Water Saving Tips

The average person in the US uses 80–100 gallons of water each day. Here’s how to reduce that number and save big on your water bill as you protect your septic system:

  1. Turn off the faucet while you brush your teeth. This can save 1.6 gallons of water per minute.
  2. Make sure you have a low-volume toilet. A cheap alternative is to put a brick in your toilet reservoir tank to reduce the amount of water used with each flush.
  3. Take a shorter shower. Showers can use between 1.6 and 11.8 gallons per minute. Consider getting an aerated shower head, which combines water and air, or inserting a regulator in your shower, which puts an upper limit on flow rates.
  4. Only wash full loads in your washing machine and dishwasher. This cuts out unnecessary in-between washes.
  5. Fix a dripping faucet. A dripping faucet can waste 4 gallons of water a day—1,430 gallons of water a year.
  6. Fix running toilets. If your toilet is refilling from time to time when no one has used it, the internal flap is leaking. It may not seem like much, but this small leak can saturate a lateral field over time.
  7. Water your garden with a watering can rather than a hose. A hose can use as much as 260 gallons of water in an hour. You can also save water by mulching your plants (with bark, wood shavings, heavy compost, or straw) and watering in the early morning and late afternoon, which reduces evaporation.
  8. Fill a jug with tap water and place this in your fridge. This will mean you don’t have to leave the tap running for the water to run cold before you fill your glass.
  9. Invest in water-efficient goods when you need to replace household products. You can get water-efficient showerheads, taps, toilets, washing machines, dishwashers, and many other water-saving products.

How to Avoid Septic Backup During the Holidays

During the holidays, you may have a large number of guests at your home—and that means a large amount of wastewater. If you want to avoid having your septic tank back up in the middle of Christmas dinner, here is a list of best practices when it comes to having unusually high wastewater volume around the holidays.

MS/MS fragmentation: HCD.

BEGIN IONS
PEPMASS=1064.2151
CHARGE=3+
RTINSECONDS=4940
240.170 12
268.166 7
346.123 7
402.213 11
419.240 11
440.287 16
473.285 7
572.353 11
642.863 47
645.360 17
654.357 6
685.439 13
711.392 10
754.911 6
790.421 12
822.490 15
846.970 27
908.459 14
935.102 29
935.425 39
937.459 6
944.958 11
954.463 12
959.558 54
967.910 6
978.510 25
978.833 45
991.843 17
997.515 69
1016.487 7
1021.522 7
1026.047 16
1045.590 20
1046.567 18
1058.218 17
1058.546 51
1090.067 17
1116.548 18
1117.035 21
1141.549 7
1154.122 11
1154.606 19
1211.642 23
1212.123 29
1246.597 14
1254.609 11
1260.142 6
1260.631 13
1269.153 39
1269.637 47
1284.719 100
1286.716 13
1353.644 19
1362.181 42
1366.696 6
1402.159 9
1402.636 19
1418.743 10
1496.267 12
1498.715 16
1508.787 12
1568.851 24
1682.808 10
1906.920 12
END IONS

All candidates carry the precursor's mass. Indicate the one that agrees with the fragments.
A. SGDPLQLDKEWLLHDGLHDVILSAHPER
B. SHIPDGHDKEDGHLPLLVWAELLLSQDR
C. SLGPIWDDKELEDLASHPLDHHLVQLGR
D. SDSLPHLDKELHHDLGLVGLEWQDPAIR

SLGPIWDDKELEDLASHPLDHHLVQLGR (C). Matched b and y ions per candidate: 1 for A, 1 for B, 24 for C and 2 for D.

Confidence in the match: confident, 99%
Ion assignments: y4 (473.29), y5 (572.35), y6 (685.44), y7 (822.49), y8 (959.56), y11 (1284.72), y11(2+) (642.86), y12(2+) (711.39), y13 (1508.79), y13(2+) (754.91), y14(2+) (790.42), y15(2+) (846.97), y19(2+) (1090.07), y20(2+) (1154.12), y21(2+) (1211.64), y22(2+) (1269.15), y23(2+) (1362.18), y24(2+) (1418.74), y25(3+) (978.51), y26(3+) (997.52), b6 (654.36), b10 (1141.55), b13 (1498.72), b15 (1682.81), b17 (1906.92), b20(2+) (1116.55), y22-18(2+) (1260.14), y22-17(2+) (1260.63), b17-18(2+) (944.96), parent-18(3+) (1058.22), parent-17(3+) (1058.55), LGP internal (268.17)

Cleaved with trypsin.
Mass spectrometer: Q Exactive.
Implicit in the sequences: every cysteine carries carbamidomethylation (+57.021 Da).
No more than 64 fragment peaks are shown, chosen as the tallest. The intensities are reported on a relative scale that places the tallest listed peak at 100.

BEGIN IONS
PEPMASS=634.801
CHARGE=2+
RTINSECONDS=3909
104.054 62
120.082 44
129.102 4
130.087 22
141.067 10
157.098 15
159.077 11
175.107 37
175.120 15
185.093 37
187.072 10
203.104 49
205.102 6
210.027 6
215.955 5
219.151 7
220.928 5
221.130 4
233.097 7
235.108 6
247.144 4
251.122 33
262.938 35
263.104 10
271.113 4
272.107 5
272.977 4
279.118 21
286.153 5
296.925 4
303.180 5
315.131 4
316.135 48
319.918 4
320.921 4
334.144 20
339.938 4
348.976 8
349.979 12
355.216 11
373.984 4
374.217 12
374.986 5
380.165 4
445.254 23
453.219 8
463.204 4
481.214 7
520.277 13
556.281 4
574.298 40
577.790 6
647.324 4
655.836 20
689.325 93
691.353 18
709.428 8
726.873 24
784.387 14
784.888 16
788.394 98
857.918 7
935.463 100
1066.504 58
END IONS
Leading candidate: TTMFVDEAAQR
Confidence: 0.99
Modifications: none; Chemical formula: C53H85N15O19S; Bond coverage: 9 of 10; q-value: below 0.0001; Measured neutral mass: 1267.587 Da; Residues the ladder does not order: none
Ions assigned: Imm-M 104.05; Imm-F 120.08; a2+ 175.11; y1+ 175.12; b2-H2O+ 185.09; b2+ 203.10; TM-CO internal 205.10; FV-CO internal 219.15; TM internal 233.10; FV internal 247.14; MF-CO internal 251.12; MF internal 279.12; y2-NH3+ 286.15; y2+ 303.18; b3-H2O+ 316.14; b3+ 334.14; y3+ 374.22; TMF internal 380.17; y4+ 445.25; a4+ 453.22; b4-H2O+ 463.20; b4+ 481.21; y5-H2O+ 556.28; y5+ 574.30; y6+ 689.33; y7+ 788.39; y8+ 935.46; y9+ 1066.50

The general idea is to space out your water use so that the system has some breathing room and doesn’t get slammed all at once. 

  • Be sure you have low-flush toilets. If you don’t have low-volume toilets or don’t have time to change them out before the holidays, an old trick is to put a few bricks inside the reservoir tanks to reduce the amount of water storage and flushing capacity. Also, check to make sure that none of your toilets are leaking.
  • Do laundry at off-times. Maybe you can do your laundry in the late evening; then the water can be absorbed in the lateral or drain field while your guests arent using any water. Also, make sure you are washing full loads—don’t fill up the washer for a shirt or two.
  • Run the dishwasher at off-times as well. Go ahead and load it after your meals, but wait to run it until a time when there’s not a lot of water usage (perhaps start it on your way to bed). As with your laundry, only run full loads.
  • Take shorter, scheduled showers. At our house, some people take morning showers, others take evening showers, and the kids don’t mind either way. When your guests arrive, you can suggest a shower schedule that will help even out the water flow. Setting a timer on showers also helps, and if you need to remind them and youre feeling a little bit ornery, you can shut off the hot water at the water heater (while cousin Jeffrey is taking a shower, of course).
  • Conserve in small ways. Put a reminder by each sink asking folks to turn off the faucet while brushing their teeth. If you’re doing dishes by hand, turn off the faucet between rinses.
  • Keep cold water on hand. Fill a jug with tap water and place this in your fridge so that you dont have to leave the tap running for the water to run cold before you fill your glass.